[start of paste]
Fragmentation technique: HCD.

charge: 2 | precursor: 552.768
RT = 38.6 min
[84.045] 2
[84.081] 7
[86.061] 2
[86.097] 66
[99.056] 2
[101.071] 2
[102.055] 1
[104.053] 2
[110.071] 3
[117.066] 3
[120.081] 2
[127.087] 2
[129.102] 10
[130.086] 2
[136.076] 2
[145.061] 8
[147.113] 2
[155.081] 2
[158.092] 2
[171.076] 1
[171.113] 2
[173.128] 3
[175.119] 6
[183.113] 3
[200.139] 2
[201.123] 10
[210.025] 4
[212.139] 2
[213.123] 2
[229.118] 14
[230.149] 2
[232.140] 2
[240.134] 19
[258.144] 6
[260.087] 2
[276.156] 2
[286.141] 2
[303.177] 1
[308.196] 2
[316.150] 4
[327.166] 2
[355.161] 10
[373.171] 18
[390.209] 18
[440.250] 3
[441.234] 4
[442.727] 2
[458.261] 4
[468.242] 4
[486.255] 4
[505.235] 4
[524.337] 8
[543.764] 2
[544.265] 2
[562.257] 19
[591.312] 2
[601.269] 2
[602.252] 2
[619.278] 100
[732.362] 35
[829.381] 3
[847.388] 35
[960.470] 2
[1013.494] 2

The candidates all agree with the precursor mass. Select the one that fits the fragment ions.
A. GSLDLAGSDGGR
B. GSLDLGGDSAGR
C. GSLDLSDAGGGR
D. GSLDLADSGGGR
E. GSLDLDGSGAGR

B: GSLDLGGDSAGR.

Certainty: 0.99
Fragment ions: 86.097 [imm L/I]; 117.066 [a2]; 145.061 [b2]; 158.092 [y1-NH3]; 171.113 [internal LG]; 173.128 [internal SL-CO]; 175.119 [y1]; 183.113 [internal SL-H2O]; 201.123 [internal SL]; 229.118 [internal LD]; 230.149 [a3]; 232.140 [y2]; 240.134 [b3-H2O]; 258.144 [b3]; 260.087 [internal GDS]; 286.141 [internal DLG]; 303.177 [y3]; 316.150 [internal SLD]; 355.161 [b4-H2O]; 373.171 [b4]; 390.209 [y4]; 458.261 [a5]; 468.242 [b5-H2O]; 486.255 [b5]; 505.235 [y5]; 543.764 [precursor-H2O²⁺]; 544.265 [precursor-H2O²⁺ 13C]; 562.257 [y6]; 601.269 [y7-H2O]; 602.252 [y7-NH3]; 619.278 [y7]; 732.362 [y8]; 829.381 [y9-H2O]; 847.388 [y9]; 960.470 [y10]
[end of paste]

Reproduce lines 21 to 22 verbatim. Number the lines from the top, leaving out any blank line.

[155.081] 2
[158.092] 2